In this blog post, we discover what fluoride is, how much is found in Toronto tap water, and how to know if we are getting enough. Next week, we will explore the negative effects of too much fluoride consumption and how your dentist can help.

What is fluoride?

Fluoride is a mineral that is widely distributed in nature, and occurs naturally throughout the earth’s crust. A healthy amount of fluoride consumption reduces tooth sensitivity, helps prevent tooth decay, and can even help your teeth rebuild areas of decay.

In North America, where the water sources do not have naturally high traces of fluoride, many municipalities add fluoride to the tap water to help prevent tooth decay. Based on recommendations of the Canadian Dental Association, and supported by Toronto Public Health, Toronto’s water is fluoridated (and has been since 1963). Fluoride levels in Toronto vary between 0.5 and 0.6 milligrams per litre (or ppm). For reference, in 2015 The Department of Health and Human Services (DHHS) set the optimal level of fluoride for preventing tooth decay at 0.7 ppm. Before 2015, this was 0.7 to 1.2 ppm.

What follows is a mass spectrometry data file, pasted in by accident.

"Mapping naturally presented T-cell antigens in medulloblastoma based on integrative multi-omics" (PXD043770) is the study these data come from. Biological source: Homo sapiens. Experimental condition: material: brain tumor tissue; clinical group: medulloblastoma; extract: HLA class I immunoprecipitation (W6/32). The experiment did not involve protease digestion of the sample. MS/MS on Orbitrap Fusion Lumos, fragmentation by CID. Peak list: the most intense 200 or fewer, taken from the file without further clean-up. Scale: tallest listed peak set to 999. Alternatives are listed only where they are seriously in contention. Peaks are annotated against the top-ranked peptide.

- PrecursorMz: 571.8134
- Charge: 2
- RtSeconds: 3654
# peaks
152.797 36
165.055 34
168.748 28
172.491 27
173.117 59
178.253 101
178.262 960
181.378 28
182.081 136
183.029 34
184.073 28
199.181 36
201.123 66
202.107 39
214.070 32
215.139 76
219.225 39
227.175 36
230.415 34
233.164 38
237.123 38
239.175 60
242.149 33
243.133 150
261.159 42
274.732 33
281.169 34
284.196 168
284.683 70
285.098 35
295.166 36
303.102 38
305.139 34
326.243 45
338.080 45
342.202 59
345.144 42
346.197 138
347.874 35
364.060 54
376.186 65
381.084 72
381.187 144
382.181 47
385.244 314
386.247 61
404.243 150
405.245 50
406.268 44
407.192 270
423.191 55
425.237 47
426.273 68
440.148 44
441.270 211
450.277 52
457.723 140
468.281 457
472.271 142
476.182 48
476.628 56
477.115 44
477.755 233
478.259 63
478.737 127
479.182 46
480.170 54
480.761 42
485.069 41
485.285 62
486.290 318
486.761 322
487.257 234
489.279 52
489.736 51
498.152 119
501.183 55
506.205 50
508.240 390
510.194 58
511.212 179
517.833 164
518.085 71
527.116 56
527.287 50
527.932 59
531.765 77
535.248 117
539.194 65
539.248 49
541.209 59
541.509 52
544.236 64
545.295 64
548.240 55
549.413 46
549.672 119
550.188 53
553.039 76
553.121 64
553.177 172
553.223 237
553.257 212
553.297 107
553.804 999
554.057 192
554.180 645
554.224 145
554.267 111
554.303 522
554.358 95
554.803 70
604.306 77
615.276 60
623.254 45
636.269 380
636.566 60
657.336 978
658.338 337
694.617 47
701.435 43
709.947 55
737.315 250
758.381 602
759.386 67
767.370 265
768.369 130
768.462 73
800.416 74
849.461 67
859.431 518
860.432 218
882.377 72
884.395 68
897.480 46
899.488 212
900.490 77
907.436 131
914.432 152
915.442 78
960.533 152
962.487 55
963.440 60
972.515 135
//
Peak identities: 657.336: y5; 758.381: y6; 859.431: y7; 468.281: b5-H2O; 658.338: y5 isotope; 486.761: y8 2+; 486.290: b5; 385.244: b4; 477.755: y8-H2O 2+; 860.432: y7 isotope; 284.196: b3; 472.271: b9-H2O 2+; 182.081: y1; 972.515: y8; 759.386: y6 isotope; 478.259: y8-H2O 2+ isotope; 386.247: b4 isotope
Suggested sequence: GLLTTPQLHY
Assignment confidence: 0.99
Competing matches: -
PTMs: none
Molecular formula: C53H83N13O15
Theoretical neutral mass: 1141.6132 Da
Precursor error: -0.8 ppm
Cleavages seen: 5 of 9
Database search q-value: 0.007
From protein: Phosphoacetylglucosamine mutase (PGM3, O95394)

How does it work?

Fluoride helps to prevent cavities in growing children and in adults.

  • In children, the fluoride that is consumed concentrates in their growing bones (which includes developing baby and adult teeth), which hardens the enamel even before these teeth emerge
  • Fluoride also helps to harden existing enamel on adult teeth, well after they have emerged through two processes:
  1. Remineralisation: when the saliva in the mouth is less acidic, it coats and strengthens the teeth by adding calcium. Fluoride makes the coating even harder than it would be naturally, creating a strong protective barrier.
  2. Demineralization: when the saliva in the mouth is acidic, it strips away the protective calcium barrier. Fluoride slows this process and makes the effect less extreme.

Am I getting enough fluoride?

  • Regular consumption of tap water from a source that has up to 0.7 ppm of fluorine (either added or naturally occurring), in addition to consuming foods that are cooked with tap water isn’t quite enough to have the desired decay-fighting effect.
  • Children and adults should also be supplementing tap water consumption with twice daily brushing with toothpaste that contains fluoride.

Curious about your water filtration device?

  • If you reach into the fridge to pour yourself cool water from an activated carbon filtration device (like a Brita filter), then you are still receiving all of the fluoride that originated from the tap.
  • Brita Faucet Filters and Pitcher Filters have been tested and verified to remove only a trace amount of fluoride over the life of a filter.

Stay tuned for Part 2 where we dive into the ugly side of fluoride over-consumption.

Fluoride: the good, the bad, and the spotty (Part 1 of 2)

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